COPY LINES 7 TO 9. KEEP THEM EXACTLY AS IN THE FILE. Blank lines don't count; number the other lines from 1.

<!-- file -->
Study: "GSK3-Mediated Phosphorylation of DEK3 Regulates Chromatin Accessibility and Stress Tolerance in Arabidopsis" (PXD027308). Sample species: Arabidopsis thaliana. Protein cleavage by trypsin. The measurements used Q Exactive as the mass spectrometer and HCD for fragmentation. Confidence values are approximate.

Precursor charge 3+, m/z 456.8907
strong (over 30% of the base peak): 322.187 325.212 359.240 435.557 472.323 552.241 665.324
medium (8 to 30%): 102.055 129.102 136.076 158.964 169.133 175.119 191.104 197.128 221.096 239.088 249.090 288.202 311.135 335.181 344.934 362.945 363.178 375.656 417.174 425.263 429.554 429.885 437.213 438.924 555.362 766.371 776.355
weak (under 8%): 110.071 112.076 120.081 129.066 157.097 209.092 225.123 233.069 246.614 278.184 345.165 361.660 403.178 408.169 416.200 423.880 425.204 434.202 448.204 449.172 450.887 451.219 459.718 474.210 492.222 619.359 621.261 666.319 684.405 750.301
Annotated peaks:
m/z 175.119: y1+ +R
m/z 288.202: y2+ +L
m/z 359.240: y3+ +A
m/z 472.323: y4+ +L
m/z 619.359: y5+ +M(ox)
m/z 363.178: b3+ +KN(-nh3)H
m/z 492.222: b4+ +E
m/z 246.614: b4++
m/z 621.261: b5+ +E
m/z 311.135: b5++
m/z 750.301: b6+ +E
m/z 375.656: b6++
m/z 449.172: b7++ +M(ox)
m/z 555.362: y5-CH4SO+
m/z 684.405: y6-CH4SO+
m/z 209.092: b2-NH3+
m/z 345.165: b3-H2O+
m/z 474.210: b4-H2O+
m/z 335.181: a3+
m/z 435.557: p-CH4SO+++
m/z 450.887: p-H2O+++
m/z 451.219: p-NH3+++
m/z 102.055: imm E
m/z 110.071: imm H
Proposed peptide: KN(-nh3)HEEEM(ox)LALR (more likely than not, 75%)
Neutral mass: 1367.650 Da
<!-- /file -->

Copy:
m/z 175.119: y1+ +R
m/z 288.202: y2+ +L
m/z 359.240: y3+ +A